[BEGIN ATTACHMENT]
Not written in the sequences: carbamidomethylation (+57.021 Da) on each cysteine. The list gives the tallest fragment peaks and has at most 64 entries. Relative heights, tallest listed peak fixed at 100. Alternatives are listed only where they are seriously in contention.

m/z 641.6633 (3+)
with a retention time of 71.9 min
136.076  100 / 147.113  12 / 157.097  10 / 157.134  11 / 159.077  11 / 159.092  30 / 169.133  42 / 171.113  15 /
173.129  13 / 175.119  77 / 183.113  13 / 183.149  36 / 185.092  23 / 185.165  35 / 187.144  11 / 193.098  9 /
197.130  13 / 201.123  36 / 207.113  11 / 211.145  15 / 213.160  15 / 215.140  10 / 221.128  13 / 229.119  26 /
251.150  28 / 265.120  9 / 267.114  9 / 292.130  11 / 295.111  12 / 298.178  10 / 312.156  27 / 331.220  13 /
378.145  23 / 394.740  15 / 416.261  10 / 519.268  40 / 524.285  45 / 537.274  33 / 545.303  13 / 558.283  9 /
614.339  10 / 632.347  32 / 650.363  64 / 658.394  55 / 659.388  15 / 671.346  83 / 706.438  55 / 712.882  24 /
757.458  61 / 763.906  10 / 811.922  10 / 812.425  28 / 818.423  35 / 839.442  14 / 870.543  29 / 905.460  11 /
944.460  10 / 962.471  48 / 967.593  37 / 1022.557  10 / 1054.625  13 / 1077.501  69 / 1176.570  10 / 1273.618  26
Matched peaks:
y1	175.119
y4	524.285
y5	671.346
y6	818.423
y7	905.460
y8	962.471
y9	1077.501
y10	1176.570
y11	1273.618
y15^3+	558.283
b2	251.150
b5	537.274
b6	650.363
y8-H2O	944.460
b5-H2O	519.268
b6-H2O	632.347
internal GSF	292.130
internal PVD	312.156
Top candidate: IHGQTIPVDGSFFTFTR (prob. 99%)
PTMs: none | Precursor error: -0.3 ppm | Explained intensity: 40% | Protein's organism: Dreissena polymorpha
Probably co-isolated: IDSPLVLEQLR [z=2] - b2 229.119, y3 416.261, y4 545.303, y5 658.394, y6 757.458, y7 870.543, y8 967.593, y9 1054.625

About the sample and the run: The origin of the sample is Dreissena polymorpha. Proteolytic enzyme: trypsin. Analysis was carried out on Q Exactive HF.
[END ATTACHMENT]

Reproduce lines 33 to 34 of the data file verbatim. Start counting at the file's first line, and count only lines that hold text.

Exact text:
Probably co-isolated: IDSPLVLEQLR [z=2] - b2 229.119, y3 416.261, y4 545.303, y5 658.394, y6 757.458, y7 870.543, y8 967.593, y9 1054.625

About the sample and the run: The origin of the sample is Dreissena polymorpha. Proteolytic enzyme: trypsin. Analysis was carried out on Q Exactive HF.